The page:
Gujarat villages after demonetisation: No change for Rs 2,000 notes, barter system back

Chhagan Hathila and many others from the village, populated mostly by farmers with small holdings, have been forced to go back to the barter system following the Centre’s demonetisation move.

Written by RITESH GOHIL | Dahod | Published:November 26, 2016 2:33 am
Demonetisation, demonetisation effects,demonetisation poors, demonetisation GUjarat, Gujarat villages, Chhagan Hathila  Dahod, Gujarat Dahod, Currency demonetisation, Cash, Cashless economy, cash crunch, Rs 500 notes ban, RS 1,000 notes ban, Currency demonetisation, india news barter system, demonetisation barter system, indian express news Chhagan Hathila with his family outside his house. (Source: Express photo by Bhupendra Rana)

In Aamli Menpur village of Dhanpur taluka of Gujarat’s Dahod district, Chhagan Hathila (46), a farmer, is getting ready to visit a grocery shop in the nearby village. His wife is cleaning the maize that grew on his farm. He would exchange it for a few days of grocery supplies.  Chhagan and many others from the village, populated mostly by farmers with small holdings, have been forced to go back to the barter system following the Centre’s demonetisation move. Dhanpur taluka is yet to see it’s first ATM. While the people here have managed to get rid of demonetised notes at banks, they now have 2000 rupee notes which no one is ready to give change for. Hence, Chhagan and others have started exchanging maize for vegetables and spices. With more and more farmers exchanging maize for grocery supplies, the price of maize has come down from Rs 250 to  Rs 200 for 20 kg.

Hathila had two 1000 rupee notes, in return of which he got a new Rs 2000 from the bank. “I have been trying to buy vegetables and groceries, but everyone is refusing this note. Some shopkeepers are asking me to deposit the whole amount. So I have told a shopkeeper that we will barter maize for vegetables and grocery items,” said Hathila.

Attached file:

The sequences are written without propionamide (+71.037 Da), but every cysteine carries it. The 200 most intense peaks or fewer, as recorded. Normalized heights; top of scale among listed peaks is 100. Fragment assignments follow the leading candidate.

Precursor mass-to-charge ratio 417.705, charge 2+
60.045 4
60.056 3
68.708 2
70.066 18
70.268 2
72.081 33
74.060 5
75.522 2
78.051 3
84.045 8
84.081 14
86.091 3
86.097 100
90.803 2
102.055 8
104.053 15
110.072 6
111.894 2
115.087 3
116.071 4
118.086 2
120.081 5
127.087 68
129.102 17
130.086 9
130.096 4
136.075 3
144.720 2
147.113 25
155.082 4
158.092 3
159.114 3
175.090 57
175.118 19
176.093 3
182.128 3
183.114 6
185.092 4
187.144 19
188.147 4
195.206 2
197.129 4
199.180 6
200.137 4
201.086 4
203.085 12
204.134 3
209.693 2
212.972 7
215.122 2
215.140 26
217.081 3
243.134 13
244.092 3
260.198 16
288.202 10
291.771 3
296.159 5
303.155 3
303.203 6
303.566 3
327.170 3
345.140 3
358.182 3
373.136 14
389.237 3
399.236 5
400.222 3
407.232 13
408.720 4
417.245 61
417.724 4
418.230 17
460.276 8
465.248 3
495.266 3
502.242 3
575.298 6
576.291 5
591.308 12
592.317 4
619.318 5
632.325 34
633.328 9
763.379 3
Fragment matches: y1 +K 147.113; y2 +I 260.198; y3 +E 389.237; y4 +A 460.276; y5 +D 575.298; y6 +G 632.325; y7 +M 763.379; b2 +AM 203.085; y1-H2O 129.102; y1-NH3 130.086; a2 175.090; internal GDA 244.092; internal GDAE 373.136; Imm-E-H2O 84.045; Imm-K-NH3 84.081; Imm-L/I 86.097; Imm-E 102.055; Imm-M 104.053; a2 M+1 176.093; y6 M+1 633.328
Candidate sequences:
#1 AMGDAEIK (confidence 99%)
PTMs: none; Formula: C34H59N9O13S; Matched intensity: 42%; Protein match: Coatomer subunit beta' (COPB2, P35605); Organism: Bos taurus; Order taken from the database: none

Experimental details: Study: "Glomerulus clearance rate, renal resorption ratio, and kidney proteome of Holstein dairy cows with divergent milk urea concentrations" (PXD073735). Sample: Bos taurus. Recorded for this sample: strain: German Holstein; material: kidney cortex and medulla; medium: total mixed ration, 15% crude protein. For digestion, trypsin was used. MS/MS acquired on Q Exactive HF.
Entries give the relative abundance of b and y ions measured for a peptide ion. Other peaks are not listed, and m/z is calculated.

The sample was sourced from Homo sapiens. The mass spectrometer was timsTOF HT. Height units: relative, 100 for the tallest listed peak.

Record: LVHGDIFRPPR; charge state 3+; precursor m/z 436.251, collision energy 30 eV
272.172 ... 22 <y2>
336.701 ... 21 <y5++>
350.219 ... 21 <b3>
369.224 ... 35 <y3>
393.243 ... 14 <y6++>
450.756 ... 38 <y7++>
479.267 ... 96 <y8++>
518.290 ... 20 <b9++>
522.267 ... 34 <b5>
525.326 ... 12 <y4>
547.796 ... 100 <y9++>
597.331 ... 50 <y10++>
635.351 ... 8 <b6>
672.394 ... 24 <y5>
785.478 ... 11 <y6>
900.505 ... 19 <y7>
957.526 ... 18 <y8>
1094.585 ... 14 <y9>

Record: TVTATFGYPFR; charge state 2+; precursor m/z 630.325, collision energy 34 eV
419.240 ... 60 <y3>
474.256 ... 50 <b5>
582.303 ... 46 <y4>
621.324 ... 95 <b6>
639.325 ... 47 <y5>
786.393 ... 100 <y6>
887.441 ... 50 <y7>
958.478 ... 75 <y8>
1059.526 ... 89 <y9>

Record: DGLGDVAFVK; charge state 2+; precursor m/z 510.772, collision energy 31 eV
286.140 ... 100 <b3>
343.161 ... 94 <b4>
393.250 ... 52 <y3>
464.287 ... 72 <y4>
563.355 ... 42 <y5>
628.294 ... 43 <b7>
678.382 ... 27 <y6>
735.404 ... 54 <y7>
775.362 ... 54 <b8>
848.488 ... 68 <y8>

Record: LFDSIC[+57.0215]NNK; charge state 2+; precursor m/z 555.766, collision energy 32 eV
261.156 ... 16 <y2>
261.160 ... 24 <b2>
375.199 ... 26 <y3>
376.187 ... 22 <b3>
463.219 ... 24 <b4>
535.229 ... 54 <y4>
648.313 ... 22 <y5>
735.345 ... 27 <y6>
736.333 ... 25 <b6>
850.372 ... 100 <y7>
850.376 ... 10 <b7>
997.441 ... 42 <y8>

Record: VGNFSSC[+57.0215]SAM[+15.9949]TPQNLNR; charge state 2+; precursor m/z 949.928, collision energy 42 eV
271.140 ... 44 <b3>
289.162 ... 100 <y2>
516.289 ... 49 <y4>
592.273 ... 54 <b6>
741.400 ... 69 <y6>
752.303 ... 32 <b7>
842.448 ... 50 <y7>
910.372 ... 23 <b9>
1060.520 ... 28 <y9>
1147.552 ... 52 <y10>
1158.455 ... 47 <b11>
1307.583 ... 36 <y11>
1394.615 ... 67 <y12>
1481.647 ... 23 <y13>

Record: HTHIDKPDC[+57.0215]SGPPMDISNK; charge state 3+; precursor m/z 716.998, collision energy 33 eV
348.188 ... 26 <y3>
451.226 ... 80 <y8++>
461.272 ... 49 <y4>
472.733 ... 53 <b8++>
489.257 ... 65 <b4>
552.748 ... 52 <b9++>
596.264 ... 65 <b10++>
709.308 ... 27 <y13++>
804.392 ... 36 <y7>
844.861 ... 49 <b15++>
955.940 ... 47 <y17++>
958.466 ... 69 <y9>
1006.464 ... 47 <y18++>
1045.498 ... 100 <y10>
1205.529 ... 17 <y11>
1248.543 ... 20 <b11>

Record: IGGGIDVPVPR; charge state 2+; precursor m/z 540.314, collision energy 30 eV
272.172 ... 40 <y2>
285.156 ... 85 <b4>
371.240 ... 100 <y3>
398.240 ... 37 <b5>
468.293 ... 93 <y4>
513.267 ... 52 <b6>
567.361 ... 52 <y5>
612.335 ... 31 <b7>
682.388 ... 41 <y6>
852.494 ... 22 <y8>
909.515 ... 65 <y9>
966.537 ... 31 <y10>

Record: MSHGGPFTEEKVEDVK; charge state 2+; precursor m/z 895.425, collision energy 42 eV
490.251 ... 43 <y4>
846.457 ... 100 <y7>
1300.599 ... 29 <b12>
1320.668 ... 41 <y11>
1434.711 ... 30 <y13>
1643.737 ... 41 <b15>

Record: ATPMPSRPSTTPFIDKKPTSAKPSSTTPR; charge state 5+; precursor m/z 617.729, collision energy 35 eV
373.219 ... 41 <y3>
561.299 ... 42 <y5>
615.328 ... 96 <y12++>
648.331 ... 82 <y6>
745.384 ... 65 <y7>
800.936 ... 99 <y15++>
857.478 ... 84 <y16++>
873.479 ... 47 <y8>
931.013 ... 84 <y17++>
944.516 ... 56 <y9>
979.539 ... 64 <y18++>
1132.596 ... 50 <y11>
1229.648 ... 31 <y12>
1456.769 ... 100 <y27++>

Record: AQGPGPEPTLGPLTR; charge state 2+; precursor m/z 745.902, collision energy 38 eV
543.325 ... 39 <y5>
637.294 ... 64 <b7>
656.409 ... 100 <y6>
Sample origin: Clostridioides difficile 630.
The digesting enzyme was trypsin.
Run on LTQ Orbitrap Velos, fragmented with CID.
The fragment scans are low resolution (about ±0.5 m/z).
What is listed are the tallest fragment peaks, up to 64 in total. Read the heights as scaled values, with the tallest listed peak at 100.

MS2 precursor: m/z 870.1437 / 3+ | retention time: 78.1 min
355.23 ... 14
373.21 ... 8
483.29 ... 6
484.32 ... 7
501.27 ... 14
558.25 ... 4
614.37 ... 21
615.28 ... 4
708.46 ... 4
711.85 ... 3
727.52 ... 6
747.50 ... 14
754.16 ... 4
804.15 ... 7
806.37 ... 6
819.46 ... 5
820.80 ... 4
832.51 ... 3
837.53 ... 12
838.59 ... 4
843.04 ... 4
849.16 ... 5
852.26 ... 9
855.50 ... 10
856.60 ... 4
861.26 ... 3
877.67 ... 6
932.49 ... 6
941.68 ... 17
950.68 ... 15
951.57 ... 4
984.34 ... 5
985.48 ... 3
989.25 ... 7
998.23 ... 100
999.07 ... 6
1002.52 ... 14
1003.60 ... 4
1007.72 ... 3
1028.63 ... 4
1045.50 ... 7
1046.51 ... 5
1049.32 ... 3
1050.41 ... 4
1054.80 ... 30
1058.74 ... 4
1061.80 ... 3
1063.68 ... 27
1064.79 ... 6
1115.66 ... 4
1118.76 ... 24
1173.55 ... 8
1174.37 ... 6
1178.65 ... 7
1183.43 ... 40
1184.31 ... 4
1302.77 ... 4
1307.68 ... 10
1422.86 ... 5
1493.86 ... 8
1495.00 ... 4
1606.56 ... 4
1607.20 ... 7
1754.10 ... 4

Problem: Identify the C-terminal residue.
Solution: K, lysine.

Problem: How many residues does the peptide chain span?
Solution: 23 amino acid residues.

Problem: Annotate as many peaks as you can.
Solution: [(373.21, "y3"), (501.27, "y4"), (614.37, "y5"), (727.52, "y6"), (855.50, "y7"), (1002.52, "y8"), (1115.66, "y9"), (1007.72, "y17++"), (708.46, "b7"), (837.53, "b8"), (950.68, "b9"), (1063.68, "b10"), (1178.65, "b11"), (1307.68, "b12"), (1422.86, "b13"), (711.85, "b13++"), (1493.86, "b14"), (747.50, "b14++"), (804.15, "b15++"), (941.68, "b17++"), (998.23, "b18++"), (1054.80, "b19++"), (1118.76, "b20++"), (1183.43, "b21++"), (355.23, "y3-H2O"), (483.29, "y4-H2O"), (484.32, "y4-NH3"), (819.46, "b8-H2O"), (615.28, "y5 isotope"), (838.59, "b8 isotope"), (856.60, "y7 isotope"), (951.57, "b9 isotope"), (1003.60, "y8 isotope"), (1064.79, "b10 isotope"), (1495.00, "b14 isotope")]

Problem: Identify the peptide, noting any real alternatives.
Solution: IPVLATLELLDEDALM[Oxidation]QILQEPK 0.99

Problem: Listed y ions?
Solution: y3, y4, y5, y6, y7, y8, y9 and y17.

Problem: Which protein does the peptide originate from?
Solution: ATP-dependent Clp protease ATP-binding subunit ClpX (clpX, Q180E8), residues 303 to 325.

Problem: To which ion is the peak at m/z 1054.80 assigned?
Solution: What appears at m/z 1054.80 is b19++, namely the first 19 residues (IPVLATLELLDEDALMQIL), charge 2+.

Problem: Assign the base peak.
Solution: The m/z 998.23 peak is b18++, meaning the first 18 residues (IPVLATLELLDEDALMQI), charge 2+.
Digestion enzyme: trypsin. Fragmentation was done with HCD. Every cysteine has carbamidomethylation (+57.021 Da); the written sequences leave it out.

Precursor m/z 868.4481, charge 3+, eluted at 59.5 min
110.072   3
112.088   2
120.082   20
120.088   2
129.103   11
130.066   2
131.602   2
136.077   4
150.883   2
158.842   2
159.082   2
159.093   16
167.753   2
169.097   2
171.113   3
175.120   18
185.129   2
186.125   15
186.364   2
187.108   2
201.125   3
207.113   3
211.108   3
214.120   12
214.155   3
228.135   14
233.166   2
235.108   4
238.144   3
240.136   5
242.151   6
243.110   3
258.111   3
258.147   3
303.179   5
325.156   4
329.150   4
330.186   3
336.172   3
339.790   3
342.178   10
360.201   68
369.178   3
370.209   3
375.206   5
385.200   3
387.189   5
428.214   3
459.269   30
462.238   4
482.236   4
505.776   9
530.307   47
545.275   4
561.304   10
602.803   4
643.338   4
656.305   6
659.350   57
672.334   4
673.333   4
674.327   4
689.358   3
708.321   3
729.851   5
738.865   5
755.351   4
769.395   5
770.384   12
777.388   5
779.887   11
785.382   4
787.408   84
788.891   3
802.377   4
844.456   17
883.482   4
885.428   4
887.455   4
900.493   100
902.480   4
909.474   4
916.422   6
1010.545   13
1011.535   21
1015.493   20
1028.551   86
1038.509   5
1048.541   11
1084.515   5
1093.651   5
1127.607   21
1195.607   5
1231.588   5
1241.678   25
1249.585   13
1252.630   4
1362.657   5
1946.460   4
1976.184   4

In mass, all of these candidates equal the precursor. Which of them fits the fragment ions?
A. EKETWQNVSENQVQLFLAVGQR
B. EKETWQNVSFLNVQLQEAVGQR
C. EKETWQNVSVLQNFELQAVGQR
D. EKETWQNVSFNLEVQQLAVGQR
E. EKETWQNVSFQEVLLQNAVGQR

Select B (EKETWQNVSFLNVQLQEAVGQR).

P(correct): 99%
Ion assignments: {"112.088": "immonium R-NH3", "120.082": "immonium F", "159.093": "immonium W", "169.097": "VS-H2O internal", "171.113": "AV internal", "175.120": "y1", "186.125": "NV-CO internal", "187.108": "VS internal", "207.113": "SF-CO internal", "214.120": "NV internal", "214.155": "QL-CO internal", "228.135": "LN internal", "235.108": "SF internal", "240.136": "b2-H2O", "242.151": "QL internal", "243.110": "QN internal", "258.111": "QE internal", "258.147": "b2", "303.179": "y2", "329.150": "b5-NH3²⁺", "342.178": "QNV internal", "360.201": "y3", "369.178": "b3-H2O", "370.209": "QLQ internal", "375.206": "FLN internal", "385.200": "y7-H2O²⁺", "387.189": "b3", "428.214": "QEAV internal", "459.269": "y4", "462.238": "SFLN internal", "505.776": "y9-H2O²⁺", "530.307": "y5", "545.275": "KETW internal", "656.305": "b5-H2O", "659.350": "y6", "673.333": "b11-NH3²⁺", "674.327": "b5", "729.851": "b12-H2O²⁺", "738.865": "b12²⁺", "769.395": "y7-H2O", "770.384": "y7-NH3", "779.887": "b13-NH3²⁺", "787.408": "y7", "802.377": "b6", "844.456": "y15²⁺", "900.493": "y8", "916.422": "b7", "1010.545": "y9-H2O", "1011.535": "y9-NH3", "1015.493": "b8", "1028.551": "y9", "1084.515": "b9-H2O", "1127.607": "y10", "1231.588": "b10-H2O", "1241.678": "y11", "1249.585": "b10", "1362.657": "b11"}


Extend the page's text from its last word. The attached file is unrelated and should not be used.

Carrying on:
The grocers, on their part, are selling the maize to retailers or wholesellers in Dahod town for a profit of Rs 3 or 4 per kg.

Sanchi ben Bariya (67) came to Dhanpur post office from Vakasiya village to exchange old notes. Showing the 2000 rupee note, she said, “Now how do I buy daily goods?… I ran out of detergent a week ago, but I cannot buy it despite having money.”

Dhanpur taluka post office, which has been receiving nearly Rs 5 lakh in cash daily since the demonetisation move, is disbursing only 2000 rupee notes. Sub Postmaster R R Bariya said: “We are receiving only Rs 2000 notes from the head office. We are helpless.”

Paddy farmers have crop ready to be cut and processed, but no change to pay labourers. Narmada Bhuriya withdrew
Rs 24, 000 and received only 2000 rupee notes. She has not been able to pay the labourers. “I have all this money, but no change,” she said.

Dhanpur taluka has three banks which cater to around 60 villages. Manager of SBI’s Dhanpur branch Amit Singh said: “We mostly receive Rs 2000 notes as smaller denominations go to ATMs.”

Bank Mitras, too, are facing problems. Ramesh Rathwa, a Bank Mitra who also owns a grocery shop near Kanjetha village, said: “The bank gives me Rs 1 lakh a day, all of it in Rs 2000 note… Shopkeepers cannot keep accepting grains as they won’t be able to sell it further.” Mukesh Chauhan, who owns a grocery shop in Rachhva village, asked: “Everyone is coming with 2000 rupee notes. How can I give change to everyone?”